|Friday, May 29, 2015||
Promoting and Sharing the Memory and Spirit
of Piedmont Airlines
Celebrating 15 Years Online - 1999-2014
The Early Years
Thomas Henry Davis or "Boss Tom" as some knew him, grew up in Winston-Salem in the 1920's and '30's and was smitten, as a lot of us were, by airplanes in his childhood. From an early age he spent his time sneaking out to the Winston-Salem airport and hording his allowance to take flying lessons.
When it came time for college, he was off to the University of Arizona in Tuscon where he signed up for pre-med. Still smitten by airplanes, he made a deal with the fixed base operator at the Tuscon airport to work part-time as a flight instructor. The real underlying factor here was he loved to fly and this way, he could fly for free.
Opportunity knocked for Tom Davis in 1939 when he returned to Winston-Salem. L.S. McGinnis, his former flight instructor, offered him a job selling airplanes for Camel City Flying Service! Camel City was the North Carolina distributor of Piper Cub and Stinson Reliant aircraft based in Winston-Salem. The company also provided aircraft overhaul and maintenance, flight training and aircraft rental.
In 1940, L.S. McGinnis and Camel City Flying Service was having a hard time repaying a note from R.J. Reynolds, Jr. (of the R.J. Reynolds Tobacco Company fame). Tom Davis stepped in and paid off the note to Reynolds and became the Vice Presient, Treasurer and principal stockholder. On July 2, 1940, Davis changed the name of the company to Piedmont Aviation, Inc. and the beginnings of Piedmont Airlines emerged as a glimmer in his eyes.
By 1941, Davis and Piedmont Aviation had sold over 100 airplanes and established 17 new Piper and Stinson outlets at major North Carolina Airports. Also during that year, Piedmont Aviation became the first fully certified aircraft and engine overhaul facility between Washington, DC and Atlanta to be approved by the Civil Aeronautics Administration.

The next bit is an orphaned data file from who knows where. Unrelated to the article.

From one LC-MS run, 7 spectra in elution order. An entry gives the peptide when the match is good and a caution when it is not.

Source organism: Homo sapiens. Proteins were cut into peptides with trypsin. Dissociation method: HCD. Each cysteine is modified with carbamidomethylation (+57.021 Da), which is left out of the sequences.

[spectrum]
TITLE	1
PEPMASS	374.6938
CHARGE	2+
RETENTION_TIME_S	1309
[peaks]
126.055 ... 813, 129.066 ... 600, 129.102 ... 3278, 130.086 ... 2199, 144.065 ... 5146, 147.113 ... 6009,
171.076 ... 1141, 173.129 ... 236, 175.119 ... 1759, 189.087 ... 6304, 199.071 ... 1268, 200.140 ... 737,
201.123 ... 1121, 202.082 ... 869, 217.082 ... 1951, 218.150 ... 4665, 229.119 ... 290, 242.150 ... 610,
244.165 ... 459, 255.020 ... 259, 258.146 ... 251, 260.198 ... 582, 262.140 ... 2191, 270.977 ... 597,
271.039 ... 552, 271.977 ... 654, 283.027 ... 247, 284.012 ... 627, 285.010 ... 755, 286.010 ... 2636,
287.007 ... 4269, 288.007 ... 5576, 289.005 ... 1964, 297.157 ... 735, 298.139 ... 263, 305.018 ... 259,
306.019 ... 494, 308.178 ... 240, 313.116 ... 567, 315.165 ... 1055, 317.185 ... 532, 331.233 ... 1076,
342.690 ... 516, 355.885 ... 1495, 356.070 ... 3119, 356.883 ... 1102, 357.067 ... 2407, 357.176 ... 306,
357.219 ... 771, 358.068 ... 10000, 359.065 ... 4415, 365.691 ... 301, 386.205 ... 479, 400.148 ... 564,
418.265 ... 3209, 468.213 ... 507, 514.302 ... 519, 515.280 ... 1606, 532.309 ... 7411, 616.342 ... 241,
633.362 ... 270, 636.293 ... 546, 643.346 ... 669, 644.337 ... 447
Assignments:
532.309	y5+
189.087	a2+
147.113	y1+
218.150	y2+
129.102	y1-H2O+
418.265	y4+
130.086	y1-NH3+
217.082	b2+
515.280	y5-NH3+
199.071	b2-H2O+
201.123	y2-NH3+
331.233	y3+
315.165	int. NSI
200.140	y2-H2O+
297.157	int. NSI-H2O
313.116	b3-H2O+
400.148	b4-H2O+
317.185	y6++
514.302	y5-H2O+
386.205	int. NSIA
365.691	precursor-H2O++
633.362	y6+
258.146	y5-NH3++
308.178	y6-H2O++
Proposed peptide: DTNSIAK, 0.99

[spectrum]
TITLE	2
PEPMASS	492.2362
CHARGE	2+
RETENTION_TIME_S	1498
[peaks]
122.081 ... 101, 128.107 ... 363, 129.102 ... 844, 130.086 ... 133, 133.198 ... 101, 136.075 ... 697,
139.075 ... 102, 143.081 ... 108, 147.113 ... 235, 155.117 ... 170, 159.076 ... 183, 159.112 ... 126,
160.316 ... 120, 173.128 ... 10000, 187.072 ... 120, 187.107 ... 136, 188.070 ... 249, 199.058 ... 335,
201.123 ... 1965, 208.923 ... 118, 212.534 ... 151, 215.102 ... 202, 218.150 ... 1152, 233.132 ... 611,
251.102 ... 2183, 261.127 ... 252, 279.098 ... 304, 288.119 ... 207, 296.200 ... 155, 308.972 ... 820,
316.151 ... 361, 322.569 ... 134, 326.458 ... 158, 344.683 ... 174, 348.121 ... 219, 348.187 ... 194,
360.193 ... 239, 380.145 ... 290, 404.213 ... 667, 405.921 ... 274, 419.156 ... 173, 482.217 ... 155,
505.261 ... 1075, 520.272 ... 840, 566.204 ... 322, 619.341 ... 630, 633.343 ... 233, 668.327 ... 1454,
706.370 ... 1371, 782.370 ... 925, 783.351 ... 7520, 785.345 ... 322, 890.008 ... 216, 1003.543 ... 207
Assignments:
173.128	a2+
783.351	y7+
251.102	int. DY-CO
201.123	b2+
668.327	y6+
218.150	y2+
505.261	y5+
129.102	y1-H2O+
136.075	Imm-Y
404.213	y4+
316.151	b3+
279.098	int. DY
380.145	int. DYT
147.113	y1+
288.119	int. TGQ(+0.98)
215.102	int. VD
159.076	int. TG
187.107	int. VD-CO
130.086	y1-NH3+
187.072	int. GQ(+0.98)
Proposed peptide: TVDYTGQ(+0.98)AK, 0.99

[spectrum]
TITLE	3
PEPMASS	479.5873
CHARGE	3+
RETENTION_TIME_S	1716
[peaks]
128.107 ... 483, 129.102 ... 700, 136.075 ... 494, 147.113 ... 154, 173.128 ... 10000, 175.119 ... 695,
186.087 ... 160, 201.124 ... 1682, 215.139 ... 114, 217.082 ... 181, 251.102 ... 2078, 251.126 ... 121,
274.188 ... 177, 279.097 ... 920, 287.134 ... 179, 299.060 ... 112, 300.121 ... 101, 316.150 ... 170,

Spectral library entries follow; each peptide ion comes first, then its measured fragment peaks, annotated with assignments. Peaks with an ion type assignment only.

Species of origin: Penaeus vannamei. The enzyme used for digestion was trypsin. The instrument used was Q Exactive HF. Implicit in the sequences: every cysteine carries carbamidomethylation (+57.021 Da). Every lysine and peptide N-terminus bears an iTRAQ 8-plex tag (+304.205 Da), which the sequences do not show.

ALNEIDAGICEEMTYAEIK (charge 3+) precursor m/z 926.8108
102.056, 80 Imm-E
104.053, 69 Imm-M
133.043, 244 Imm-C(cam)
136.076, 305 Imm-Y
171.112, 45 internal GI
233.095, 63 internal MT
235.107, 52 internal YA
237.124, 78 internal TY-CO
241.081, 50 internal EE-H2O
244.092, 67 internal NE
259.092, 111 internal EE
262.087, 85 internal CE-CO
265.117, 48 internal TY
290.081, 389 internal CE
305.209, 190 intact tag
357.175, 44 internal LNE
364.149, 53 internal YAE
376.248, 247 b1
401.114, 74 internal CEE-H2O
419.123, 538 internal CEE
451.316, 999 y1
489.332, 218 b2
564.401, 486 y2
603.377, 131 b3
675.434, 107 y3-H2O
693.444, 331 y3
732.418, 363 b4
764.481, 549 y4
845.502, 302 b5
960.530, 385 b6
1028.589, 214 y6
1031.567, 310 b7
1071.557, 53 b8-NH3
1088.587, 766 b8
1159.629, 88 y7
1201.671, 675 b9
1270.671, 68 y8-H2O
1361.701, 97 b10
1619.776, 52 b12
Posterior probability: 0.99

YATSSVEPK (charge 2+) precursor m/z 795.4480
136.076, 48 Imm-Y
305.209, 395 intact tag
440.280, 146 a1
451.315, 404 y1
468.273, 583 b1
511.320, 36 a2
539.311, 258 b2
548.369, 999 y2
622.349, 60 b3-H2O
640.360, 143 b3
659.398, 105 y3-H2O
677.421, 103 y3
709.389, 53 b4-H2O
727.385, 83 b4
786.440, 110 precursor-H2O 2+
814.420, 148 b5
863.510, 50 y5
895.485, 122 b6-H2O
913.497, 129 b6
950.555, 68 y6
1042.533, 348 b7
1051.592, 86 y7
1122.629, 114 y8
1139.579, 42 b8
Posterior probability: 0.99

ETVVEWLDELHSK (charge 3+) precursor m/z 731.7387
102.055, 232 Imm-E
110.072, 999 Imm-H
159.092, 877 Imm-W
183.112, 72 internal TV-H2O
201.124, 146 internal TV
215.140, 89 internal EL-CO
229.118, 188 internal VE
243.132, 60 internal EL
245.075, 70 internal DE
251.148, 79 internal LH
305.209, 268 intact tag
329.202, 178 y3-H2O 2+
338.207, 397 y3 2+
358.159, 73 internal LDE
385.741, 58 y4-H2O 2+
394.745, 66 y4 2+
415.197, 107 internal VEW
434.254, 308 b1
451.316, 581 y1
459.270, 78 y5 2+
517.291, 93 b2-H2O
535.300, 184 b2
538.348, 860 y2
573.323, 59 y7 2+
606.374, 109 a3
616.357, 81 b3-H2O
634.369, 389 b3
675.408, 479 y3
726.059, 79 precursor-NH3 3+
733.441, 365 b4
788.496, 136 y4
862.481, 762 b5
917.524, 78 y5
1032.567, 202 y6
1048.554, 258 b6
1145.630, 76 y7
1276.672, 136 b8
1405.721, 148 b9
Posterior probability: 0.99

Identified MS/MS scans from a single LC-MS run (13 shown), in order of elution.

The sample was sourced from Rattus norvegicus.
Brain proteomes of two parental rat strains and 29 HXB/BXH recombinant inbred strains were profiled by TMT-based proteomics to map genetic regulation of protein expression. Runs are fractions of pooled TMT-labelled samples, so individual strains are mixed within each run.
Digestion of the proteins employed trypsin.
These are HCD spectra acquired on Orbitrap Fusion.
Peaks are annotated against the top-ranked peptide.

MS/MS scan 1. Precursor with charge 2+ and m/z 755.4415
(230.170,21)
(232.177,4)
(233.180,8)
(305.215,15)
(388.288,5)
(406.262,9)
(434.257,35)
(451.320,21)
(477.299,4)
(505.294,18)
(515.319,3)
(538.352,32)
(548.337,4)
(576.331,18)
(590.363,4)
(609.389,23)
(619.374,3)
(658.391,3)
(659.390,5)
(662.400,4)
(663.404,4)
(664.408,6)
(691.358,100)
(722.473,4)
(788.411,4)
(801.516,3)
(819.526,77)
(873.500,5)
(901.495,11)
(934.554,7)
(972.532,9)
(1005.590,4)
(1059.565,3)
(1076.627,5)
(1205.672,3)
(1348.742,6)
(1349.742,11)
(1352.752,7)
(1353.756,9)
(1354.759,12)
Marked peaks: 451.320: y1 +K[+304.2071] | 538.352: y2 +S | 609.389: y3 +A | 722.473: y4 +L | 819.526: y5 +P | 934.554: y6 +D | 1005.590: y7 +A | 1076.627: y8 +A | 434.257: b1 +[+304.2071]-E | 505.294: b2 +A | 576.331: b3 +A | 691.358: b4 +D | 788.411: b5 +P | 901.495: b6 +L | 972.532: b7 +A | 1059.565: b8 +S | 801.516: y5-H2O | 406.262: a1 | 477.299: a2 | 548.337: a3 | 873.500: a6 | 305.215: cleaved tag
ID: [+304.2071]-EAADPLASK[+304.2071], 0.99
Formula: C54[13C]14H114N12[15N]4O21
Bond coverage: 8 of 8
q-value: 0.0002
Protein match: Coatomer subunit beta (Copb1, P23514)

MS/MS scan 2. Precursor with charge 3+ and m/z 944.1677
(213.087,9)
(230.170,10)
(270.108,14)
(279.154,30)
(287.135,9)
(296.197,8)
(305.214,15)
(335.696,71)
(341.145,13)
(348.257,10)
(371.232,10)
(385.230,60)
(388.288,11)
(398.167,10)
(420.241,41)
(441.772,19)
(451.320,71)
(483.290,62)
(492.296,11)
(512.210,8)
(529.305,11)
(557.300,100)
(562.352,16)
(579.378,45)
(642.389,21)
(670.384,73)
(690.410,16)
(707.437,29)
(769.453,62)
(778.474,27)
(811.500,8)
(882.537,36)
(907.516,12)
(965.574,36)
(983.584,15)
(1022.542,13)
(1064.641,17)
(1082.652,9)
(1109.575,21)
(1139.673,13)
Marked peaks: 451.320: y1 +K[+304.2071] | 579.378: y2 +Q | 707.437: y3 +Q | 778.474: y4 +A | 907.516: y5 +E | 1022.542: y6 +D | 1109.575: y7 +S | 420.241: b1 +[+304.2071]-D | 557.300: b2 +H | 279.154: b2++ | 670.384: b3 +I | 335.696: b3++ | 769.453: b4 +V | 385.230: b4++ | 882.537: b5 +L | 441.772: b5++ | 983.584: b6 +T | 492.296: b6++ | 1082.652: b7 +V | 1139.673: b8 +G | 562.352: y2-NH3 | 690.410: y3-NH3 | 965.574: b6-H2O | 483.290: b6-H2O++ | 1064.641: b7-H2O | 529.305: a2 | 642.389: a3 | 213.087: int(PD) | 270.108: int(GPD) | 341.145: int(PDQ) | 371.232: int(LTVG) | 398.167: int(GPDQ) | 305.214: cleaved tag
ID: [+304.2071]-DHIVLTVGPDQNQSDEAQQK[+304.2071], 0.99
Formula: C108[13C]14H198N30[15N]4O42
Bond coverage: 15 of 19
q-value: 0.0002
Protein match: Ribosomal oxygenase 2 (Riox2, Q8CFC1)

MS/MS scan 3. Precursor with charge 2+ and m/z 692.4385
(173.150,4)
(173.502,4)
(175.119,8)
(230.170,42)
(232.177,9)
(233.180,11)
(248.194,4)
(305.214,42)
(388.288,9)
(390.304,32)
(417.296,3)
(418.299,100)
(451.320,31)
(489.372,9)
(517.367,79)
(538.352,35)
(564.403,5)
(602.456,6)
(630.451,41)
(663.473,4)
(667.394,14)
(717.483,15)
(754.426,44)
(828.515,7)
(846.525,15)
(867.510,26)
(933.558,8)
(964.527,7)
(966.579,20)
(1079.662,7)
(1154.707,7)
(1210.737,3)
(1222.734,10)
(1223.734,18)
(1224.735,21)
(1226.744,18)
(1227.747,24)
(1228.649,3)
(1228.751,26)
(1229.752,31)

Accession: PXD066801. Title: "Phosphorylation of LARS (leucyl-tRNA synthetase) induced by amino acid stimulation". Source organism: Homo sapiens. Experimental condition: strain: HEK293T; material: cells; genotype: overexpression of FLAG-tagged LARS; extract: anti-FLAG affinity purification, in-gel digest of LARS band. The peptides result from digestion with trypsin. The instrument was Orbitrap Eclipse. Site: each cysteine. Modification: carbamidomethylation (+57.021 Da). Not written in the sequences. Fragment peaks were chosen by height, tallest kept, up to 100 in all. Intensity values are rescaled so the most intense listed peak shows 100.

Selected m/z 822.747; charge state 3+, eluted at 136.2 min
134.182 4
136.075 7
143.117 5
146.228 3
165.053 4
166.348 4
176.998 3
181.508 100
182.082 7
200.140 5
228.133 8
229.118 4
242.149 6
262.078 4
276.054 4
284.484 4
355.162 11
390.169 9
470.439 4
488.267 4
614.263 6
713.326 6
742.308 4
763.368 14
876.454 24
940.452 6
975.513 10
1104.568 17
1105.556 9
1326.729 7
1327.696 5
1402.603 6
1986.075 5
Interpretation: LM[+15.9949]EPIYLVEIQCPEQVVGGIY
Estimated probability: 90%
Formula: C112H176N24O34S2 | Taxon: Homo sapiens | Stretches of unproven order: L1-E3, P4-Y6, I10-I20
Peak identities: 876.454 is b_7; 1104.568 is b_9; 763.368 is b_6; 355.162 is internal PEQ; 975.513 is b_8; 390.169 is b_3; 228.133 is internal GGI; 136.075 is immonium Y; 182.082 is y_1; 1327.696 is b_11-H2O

In 1943, Thomas Davis became President of Piedmont Aviation. Realizing that government contracts of providing flight training for the military would end when the war ended, Davis applied to the Cival Aeronautics Board for a Certificate of Public Convenience and Necessity to operate a local-service passenger, mail and cargo route in the southeast. Davis fought and lobbied over the next 4 years for the certificate. On April 4, 1947, Piedmont Aviation was granted route 87, linking various points in North Carolina to the Ohio River Valley.
Piedmont Airlines was set for inaugural flight September 7, 1947 with three 21-passenger DC-3's but was postponed due to protests of unsuccessful applicants. After reviewing the protest from State Airlines and Eastern Airlines, the CAB upheld Piedmont's original award granting certificate number 208 on December 12, 1947. State Airlines went to the US Court of Appeals in Washington, DC, which reversed the CAB's grant to Piedmont.
Tom Davis and Piedmont Aviation appealed to the US Supreme Court and won. Piedmont Aviation was formed January 1,1948 separating the airline and Piedmont General Aviation into autonomous branches under the Piedmont Aviation, Inc., umbrella. At 7:05am on February 20,1948, Piedmont Airlines flight 41 departed Wilmington, NC for Cincinnati, with stops in Southern Pines, Charlotte, Ashville, Tri-Cities and Lexington. The passengers included Davis, who was not yet 30 years old, several company officers and one paying passenger.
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